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Ang YH, Au SYL, Yap LKP, Ee CH
Correspondence: Dr Ang Yan Hoon, email@example.com
Introduction This study aims to determine if risk factors present on admission to the nursing home could be predictive of later functional decline and to determine the causes of decline.
Methods This is a retrospective case-control study conducted in 2000 at a voluntary welfare nursing home. Functional decline was defined as deterioration in two or more of the five activities of daily living (ADLs), namely: mobility, toileting, bathing, dressing and feeding, from the time of admission to the study period. Potential risk factors for decline studied were: age, sex, marital status, number of medical diagnoses and medications, types of medical diagnoses, and the presence of dementia on admission to the home. Causes of decline were categorised as (A) Development of new illness, (B) Progression of chronic illness, or (C) Both of the above.
Results 36 out of 103 residents had functional decline. On analysis, univariate and multivariable logistic regression models, adjusted for length of stay, yielded the same significant risk factors for decline, namely: age (p-value is 0.02) and dementia (p-value is 0.04). Majority of decline (78 percent) was due to progression of chronic illnesses, most commonly dementia (15 out of 36), eight percent were due to acute illness (stroke), and 14 percent were due to both. In January 2003, 18 out of the 36 residents who declined had died.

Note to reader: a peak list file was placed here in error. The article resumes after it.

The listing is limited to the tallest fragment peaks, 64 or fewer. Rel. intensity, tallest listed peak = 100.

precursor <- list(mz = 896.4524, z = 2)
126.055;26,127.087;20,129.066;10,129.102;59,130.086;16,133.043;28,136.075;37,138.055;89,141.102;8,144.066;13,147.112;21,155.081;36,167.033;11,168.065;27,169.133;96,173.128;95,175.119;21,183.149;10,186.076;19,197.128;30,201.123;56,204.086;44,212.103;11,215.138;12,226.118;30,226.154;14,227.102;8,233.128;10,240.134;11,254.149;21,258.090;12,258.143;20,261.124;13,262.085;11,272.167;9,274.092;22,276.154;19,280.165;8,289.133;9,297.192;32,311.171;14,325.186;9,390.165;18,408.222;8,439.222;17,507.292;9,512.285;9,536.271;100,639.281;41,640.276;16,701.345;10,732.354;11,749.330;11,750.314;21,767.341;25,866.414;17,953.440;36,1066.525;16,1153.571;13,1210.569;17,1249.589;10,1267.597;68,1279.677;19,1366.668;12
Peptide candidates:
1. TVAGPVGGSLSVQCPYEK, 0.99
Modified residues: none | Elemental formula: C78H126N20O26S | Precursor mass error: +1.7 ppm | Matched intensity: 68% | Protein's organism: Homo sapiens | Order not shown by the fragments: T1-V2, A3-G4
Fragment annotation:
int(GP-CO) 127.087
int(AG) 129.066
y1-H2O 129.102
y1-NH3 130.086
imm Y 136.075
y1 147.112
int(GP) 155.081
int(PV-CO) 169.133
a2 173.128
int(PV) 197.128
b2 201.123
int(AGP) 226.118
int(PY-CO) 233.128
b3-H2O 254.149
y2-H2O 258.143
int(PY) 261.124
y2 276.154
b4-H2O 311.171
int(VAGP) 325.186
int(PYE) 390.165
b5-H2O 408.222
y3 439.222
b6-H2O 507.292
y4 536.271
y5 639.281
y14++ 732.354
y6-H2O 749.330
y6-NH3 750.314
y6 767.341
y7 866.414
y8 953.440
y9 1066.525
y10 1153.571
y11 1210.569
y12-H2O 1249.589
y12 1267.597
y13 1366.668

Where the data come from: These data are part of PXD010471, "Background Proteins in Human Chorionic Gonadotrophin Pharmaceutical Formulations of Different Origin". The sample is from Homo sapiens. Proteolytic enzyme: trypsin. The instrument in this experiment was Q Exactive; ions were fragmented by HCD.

Conclusion Functional decline is common in the nursing home. More attention should be paid to the older residents and those with dementia, right from the point of admission.
Keywords: activities of daily living, dementia, elderly, functional decline, nursing home
Singapore Med J 2006; 47(3): 219-224